Ohio Court Scrutinizes Law Profs’ 17-Year Divorce Battle


When Sharlene Boltz and Christo Lassiter aren’t teaching the next generation of lawyers, they are engaged in a legal battle of epic proportions. Boltz and Lassiter, both law professors, married in 1986. According to the Cincinnati Enquirer the couple divorced ten years later. With today’s high divorce rate, that isn’t much of a story. But the domestic relations proceedings which began in 1996 are still ongoing. That means these two law professors, neither of whom teach family law, have been fighting for seventeen years.

The legal battle has sparked scrutiny from the judiciary, debate from the public, and presumably a gold mine of billable hours. The Enquirer quotes Hamilton County Common Pleas Court Judge Leslie Ghiz from a July hearing. Judge Ghiz was less than pleased:

I am really shocked, because when I was in law school my professors were outstanding. They never would have told me that behaving the way you all have, both of you, over the past 20 years, is acceptable behavior[.]

Judge Ghiz went even further in her rebuke of the pair, calling on the State Bar of Ohio to step in:

Both parties ought to be admonished by the State Bar of Ohio. Both are law professors and officers of the Court. Each has a duty to behave in a proper manner, particularly with regard to legal filings, and each has more than pushed the envelope with regard to abusing the court system. It is frightening to this Court that either is teaching current law students the boundaries and ethics of our profession. Both should be thoroughly embarrassed and ashamed of their behavior[.]

Almost as interesting as the prolonged court battle is the commentary on this story. In the original article Mr. Lassiter is quoted saying he has only wanted to father his children, and that the case is not fueled by ego. He went on to blame judges presiding over the case for not “cracking down on what he said were improper activities by his ex-wife.” The article cites an unnamed magistrate who purportedly called Boltz “unrelentingly” hostile toward Mr. Lassiter.

But Mr. Boltz, Sharlene Boltz’s husband, disagrees. In a comment on The Inquisitr’s coverage of the story, Mr. Boltz weighed in:

What this article fails to mention is that Ms Boltz has not initiated a case against the other party since regaining custody of her children in 2008 – at which time the court said that it was in the children’s best interest to be returned to her. (per the court record).

Interestingly the article’s author refused to take a comment from Ms Boltz representative – her husband – on Monday afternoon 8/12, as she was away on her 2nd honeymoon on 8/5 when the requests for comment were initiated and she wasn’t back in her office until after the article was published — Hmmmm, coincidental timing? When asked to take the comment, he became what sounded like defensive and said that he would only take a comment from her. Don’t journalists typically take comments from family members in “National” news stories? ( referring to the authors own comments on the Enquirer page. ) Hmmm…?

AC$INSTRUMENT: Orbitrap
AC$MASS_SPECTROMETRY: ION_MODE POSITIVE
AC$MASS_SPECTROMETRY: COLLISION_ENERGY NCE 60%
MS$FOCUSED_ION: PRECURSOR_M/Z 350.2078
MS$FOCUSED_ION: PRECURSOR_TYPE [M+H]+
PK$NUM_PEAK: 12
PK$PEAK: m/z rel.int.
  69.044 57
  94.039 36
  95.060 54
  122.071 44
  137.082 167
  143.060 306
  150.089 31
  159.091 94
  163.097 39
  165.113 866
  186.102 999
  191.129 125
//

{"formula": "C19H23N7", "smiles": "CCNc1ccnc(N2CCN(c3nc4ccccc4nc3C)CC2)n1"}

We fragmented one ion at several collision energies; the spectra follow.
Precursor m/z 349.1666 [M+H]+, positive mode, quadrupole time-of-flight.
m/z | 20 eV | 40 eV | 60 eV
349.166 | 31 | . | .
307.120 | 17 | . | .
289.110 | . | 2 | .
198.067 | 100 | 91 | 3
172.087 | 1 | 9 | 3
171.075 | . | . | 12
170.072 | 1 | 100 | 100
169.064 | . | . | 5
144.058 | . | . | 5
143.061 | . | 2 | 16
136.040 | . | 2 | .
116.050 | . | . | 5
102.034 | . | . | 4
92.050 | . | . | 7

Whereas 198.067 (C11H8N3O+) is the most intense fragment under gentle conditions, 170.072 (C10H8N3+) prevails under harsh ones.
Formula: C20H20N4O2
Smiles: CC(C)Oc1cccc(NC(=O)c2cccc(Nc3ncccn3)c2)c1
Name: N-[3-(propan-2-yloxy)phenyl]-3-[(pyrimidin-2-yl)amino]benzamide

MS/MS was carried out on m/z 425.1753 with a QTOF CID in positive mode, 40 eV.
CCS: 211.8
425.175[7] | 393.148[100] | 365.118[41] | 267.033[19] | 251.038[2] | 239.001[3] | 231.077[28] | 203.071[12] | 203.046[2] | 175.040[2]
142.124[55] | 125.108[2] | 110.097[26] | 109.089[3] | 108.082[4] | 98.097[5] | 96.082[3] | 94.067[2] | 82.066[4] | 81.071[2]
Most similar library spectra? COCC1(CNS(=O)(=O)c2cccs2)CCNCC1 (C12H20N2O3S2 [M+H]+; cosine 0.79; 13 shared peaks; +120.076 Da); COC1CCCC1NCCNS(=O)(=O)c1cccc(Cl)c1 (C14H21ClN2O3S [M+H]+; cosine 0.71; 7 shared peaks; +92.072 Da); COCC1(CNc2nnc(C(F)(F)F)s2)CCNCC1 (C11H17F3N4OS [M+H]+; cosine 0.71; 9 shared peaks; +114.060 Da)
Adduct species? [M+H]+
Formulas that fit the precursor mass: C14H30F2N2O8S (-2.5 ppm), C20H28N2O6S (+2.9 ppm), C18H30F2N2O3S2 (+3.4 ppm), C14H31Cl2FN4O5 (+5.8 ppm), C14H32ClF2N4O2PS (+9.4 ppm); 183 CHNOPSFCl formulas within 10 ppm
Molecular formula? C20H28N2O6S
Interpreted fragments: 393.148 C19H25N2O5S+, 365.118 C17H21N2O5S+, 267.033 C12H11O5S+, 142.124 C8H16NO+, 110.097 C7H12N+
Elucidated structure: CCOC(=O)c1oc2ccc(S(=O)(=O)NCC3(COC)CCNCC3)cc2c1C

Additionally, Ms Boltz has continued to move on with her life since 2007, getting re-married, etc…and doesn’t want anything to do with the other party. Which is another reason she does not want to comment personally…

Had additional research been done on this case/story, it would have been extremely obvious who has filed the VAST majority of the cases in this long list – and it is not Ms Boltz. ( again, check the record. ) This article was published not long after a Hamilton County judge ruled that one of the 3 most recent cases filed by the other party was essentially null, awarding Ms Boltz atty fees equal to the amount requested against her in the case — at which point the first case was appealed. (again, this is on the court record…this latest case entry would appear to be the MOST telling of the nature of the past 5 years…)

So, anyone wanting to see the real story can simply look it up for themselves, but this article doesn’t appear to accurately represent the facts in the recent history, preventing the reader from making their own informed opinion… You be the judge…

But really, should anyone care? Are we invading the private lives of these two litigious professor? One Lawyerist reader, Laurie Gibson, thinks so. A family law attorney herself and a former student of Ms. Boltz, Ms. Gibson commented on our Facebook page that this story should not be spread. But another commenter, John Allison, disagreed:

This isn’t a private issue, it’s a public one. If these two people were able to come to a mutual understanding then they would not have had the need for a public forum. This is exactly the kind of case that needs scrutiny by academia and other lawyers alike. This case contains great lessons to bidding lawyers everywhere.

Now the case, and presumably the public’s scrutiny, will march on. The case is scheduled for a hearing on September 6 because, according to The Enquirer, Mr. Lassiter says he is still owed money.

(image: http://www.flickr.com/photos/75436899@N00/3879686946/in/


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